REVIEW: Zoo by Otsuichi

Zoo / Otsuichi

Zoo / Otsuichi

Holy shit.

I don’t often start off reviews with words like that but… holy shit.

I think it’s about time I write out my thoughts on this book. I was so affected by it, especially the final story in this collection. The other’s other book, Goth, was super high on my wish and TBR lists. Why I decided to read this first, I have no idea. I guess it looked shorter? I thought short stories would be an easier read? Nope.

Anyway, where was I? Oh yeah… holy shit. Eleven short stories are in this collection. Some of them are less than three pages long. It is translated from the original Japanes by Terry Gallagher and I would like to applaud his efforts. Nothing was lost in translation. It was as gut-wrenching and terrifying as if I were watching a Japanese movie (dubbed, of course). In fact, a few stories were made into a movie in 2005. I will definitely watch that!

As with a lot of Japanese thrillers, there’s always a twist in the end. Some better than others. Some predictable, some will terrify. And some, I found confusing. The title story, Zoo, is about a man who receives a picture of his dead girlfriend’s decomposing body in his mailbox everyday. This is what sold this book to me; I didn’t even bother reading the rest of the blurb. I kind of knew where the story was going but I still like how creepy it was. It was literally just one character. Imagine an episode of Criminal Minds in the point of view of the unsub. The second story was a bit confusing to me. In A Falling Airplane reads like a short play. Two passengers of a hijacked plane were making final deals with each other. It becomes this crazy conversation that includes the hijacker and honestly, I can’t tell you its message or purpose. I was left confused by this story. It was neither scary nor thrilling.

The White House in a Cold Forest is about a man who grew up abused. He then builds this house made of corpses. One day, a little girl comes by and she then replaces one of the corpses in the house. For whatever reason, this kid is not fazed by a house made of dead bodies but hey, that’s magical realism (I think) for you. I thought it was just some creepy and disgusting short story but the ending made me incredibly sad. Find the Blood! is, I guess you can say, the comic relief of this collection. I wish it was located somewhere near the end for I really needed some cheering up. This is about an old rich man who was slowly bleeding out in front of his good-for-nothing gold-digging relatives. It is a funny murder mystery that I found clever. The shortest story in the bunch is In A Park at Twilight, A Long Time Ago and believe me, this review has more words than that story.

The stories in the second half the book are rather dark and more violent than the previous ones. Wardrobe is a straight up murder mystery with the most unreliable narrator ever. I actually read it twice and I was still confused by the ending. Song of the Sunny Spot reminded me of those mobile visual novels where there’s only you and another character in the story. Here we have the last human on earth and a robot companion that he created to help bury him when he dies. It’s very Haruki Murakami-esque. One of my favorites is Kazari and Yoko. They’re twins where one is treasured and the other is abused. The neglect and cruelty is so over-the-top, it makes the ending the most satisfying. SO-Far is another one that screams Haruki Murakami to me. It’s about a young boy whose parents are stuck in parallel universes. He then has to choose which parent to accompany. Words of God talks about the power of voice and how we should be careful with what we wish for.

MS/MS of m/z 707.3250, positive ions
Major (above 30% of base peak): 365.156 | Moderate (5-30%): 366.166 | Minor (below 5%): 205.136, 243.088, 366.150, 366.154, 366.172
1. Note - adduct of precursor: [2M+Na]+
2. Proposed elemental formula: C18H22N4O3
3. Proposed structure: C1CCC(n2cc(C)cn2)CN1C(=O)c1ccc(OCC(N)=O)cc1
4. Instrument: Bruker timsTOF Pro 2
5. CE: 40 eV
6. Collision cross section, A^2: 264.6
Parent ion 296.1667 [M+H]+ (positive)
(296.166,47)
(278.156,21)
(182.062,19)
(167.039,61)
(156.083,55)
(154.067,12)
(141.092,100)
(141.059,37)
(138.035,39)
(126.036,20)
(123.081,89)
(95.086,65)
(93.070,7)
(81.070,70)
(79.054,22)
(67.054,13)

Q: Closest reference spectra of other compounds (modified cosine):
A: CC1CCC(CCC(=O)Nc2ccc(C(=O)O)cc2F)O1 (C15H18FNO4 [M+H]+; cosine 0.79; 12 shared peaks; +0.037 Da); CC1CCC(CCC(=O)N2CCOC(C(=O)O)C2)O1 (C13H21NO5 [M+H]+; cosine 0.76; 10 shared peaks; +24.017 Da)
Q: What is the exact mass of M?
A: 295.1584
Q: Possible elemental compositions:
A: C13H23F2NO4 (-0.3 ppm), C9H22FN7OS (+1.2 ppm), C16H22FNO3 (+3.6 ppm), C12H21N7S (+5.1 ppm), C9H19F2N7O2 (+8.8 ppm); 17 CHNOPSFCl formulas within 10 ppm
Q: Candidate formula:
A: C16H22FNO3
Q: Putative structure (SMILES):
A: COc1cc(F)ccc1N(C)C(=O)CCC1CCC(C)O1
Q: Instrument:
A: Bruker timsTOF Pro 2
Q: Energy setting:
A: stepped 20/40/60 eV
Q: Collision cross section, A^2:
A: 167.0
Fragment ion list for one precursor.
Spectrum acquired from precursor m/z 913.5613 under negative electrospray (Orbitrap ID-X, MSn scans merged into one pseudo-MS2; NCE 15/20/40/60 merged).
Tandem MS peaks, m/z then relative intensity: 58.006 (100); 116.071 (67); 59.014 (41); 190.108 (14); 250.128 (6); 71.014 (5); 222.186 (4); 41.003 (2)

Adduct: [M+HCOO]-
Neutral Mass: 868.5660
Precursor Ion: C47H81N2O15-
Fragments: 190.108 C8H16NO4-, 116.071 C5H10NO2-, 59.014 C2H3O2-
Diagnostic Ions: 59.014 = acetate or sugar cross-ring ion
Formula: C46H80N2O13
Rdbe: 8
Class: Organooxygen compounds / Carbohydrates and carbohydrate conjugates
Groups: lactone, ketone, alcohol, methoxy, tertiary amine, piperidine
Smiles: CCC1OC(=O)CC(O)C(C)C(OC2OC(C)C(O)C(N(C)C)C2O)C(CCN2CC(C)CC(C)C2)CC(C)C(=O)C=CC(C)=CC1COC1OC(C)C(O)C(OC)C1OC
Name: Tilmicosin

(Geez, it’s hard to talk about these short stories without giving anything away.)

Seven Rooms needs its own paragraph. This is my personal favorite and it spoke to my own personal terror. It is about a brother and sister who are abducted and imprisoned in a room with water running through it. The water must come from and go somewhere so upon investigation, they figure out that there are six other rooms with people in them. Day by day, the water runs murky and disembodied  waste run through. Room by room, an unknown person is killing off the prisoners. The brother and sister count the days until it’s their turn. This one played to one of my worst fears. I have a younger brother and for some reason, I felt so fragile the day I was reading this. Sure, it sounds like some Saw-like torture porn but it affected me so much that it deserves its own star.

This book is full of twisted minds, twisted people. It is definitely not for the feint of heart. I’m usually a tough cookie when it comes to horror thrillers but I was deeply affected, especially by that last story, that I couldn’t focus for days after. I needed some serious cheering up. Would I continue reading my Japanese fiction in between reads? Of course. But I might go through my manga first. This one really messed me up.

Rating: 5/5. Some stories, I’d be open to reread… and some, I wish I could forget.

Psst… read In A Park at Twilight, A Long Time Ago here.

 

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3 thoughts on “REVIEW: Zoo by Otsuichi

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